Letter: Medication access is important
May 20, 2016
Hepatitis C is a life-threatening chronic disease that affects an estimated 3.2 million Americans, including about 60,000 people in Colorado. Previous treatments for the disease had significant side effects, caused patients to feel sick constantly and had a low success rate. But recent medical breakthroughs have resulted in new oral medications that can cure more than 90 percent of patients in about three months with few adverse side effects.
However, a new report from the Center for Improving Value in Health Care finds that the vast majority of Coloradans with hepatitis C are not receiving treatment through their insurance plans. The report concludes that only 11 percent of hepatitis C patients in the state have obtained prescription drugs to treat their condition through commercial or federal insurance programs. (The study does not include patients who pay out of pocket for these drugs or receive them through a financial assistance program directly from the manufacturer.)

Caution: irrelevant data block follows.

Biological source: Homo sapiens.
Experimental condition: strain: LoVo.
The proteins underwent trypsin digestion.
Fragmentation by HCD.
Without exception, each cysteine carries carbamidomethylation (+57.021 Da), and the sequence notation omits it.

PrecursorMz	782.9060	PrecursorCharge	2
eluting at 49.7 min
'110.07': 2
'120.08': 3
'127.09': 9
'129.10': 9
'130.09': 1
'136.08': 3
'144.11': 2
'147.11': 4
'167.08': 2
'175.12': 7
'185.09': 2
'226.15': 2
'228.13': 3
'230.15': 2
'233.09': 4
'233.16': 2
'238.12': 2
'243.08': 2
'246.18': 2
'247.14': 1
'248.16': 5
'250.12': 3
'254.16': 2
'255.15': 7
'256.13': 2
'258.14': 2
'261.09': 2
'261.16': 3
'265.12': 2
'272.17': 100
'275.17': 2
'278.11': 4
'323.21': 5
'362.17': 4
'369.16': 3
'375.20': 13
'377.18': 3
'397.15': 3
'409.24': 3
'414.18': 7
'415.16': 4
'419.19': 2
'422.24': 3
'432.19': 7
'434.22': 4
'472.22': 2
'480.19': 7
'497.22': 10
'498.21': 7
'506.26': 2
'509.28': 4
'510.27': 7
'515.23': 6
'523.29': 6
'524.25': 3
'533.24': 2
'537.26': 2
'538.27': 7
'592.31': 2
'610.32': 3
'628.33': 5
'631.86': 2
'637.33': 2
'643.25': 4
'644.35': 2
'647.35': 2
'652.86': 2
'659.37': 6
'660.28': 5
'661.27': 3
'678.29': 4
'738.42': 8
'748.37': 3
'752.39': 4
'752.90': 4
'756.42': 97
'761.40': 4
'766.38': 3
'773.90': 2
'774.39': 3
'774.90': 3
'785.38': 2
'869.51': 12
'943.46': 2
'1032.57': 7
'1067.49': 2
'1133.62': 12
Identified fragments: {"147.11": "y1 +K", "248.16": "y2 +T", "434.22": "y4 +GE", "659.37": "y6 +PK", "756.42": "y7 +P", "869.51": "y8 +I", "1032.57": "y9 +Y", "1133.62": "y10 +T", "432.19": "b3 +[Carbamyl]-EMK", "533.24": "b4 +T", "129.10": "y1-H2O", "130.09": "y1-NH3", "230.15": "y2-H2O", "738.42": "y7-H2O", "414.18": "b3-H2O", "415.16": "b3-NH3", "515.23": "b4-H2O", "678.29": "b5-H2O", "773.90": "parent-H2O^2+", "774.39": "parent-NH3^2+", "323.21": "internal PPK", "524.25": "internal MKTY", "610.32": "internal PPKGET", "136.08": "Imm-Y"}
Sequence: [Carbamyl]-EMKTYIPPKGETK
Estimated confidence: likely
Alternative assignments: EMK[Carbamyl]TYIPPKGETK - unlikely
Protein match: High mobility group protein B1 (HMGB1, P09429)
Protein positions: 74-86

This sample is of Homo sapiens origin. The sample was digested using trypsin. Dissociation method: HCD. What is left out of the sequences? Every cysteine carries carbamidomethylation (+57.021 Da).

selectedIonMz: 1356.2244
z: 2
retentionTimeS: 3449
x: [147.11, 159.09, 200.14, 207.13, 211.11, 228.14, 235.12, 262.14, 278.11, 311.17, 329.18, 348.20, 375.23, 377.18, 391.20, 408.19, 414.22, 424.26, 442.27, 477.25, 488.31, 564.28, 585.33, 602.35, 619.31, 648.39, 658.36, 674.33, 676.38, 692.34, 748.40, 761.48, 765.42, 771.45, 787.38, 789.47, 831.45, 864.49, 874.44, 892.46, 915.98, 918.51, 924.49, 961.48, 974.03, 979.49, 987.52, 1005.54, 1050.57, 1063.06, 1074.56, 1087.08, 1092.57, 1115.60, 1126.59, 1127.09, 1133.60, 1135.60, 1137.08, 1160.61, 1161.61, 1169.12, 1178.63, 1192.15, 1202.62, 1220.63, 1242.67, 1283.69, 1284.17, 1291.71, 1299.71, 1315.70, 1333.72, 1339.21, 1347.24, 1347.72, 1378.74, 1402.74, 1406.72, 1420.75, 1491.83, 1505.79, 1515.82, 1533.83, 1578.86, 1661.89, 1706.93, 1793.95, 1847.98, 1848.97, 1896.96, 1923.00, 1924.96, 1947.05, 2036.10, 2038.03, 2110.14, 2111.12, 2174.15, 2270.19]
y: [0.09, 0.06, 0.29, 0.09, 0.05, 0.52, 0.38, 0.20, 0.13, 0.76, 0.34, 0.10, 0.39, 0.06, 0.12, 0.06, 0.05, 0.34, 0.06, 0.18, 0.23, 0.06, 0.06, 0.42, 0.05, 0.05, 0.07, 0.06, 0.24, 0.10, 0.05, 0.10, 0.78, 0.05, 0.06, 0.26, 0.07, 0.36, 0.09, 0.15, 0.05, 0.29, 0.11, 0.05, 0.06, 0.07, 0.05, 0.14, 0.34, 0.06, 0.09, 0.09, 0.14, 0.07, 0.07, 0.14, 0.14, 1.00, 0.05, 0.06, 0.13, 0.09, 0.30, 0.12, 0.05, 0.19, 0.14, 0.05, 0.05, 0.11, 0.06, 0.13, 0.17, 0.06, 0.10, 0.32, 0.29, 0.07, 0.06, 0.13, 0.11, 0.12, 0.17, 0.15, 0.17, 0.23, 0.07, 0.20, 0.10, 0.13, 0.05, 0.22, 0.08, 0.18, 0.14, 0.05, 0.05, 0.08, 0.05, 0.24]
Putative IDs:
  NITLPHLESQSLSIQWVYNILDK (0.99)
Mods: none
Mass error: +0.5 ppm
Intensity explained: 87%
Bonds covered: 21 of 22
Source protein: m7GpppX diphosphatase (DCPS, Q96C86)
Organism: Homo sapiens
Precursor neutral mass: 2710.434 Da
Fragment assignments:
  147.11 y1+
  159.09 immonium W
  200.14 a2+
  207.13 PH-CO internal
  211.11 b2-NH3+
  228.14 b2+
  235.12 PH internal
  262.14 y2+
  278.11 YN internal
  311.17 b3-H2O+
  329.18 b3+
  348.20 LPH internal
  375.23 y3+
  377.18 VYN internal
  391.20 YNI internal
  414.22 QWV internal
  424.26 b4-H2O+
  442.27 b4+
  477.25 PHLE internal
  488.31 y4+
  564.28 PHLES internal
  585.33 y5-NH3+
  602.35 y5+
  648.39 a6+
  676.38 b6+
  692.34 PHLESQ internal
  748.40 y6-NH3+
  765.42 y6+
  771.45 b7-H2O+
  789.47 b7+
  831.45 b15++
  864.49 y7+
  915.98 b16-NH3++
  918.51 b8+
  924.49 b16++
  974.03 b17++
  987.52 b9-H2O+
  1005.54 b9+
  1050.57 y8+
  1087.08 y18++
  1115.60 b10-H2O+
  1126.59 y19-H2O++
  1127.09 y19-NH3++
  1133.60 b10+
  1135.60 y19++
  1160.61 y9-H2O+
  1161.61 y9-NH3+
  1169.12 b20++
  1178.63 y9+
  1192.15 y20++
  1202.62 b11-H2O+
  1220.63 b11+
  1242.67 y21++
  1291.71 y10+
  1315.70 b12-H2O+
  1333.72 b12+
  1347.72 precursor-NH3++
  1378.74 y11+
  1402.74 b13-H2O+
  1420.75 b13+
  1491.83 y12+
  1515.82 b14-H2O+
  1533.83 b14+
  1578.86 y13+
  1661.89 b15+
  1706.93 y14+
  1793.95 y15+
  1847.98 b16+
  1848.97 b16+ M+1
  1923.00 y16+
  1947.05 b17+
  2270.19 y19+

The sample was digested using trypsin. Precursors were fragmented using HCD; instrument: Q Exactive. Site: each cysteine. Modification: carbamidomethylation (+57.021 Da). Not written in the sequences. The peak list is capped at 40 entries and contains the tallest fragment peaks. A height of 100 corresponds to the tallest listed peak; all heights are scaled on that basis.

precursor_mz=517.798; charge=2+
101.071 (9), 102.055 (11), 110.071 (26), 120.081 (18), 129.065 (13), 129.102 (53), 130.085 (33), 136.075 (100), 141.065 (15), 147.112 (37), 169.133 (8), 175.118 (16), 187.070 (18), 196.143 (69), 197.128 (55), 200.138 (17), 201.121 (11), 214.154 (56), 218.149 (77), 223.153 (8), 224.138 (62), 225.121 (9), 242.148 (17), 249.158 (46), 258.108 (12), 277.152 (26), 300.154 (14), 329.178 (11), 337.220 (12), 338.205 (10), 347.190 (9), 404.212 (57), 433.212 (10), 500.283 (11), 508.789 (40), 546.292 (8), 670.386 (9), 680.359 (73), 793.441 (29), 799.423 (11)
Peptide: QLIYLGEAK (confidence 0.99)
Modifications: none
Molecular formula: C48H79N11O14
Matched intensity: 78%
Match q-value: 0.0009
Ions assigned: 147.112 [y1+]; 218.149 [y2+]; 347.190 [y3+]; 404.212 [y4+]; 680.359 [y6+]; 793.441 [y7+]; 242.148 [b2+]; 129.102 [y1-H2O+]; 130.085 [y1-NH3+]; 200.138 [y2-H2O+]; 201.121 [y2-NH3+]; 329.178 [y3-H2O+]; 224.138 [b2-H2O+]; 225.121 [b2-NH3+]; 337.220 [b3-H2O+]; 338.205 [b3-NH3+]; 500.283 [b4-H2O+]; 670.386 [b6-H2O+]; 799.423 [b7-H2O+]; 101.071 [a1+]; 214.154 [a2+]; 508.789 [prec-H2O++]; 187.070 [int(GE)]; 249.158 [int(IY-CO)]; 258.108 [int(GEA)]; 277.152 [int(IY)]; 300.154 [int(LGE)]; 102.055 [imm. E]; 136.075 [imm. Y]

This finding is particularly concerning because hepatitis C, if left untreated, can lead to even more serious liver diseases including cirrhosis and liver cancer. In fact, chronic hepatitis C is the No. 1 reason for receiving a liver transplant, which can cost over $500,000 and require years of costly, intensive follow-up care. Therefore it is vitally important for people to get tested for hepatitis C and seek treatment as soon as possible as symptoms often do not present until there is significant damage to the liver.
These new hepatitis C drugs give patients hope for a disease-free life in a matter of weeks without intolerable side effects. Unfortunately, some insurance companies are essentially restricting coverage for these medicines by requiring very expensive patient copays. This study highlights the need to ensure that chronic patients can access these highly effective treatments through their insurance without encountering high copays or other obstacles.
Nancy A. Steinfurth
Executive director of Liver Health Connection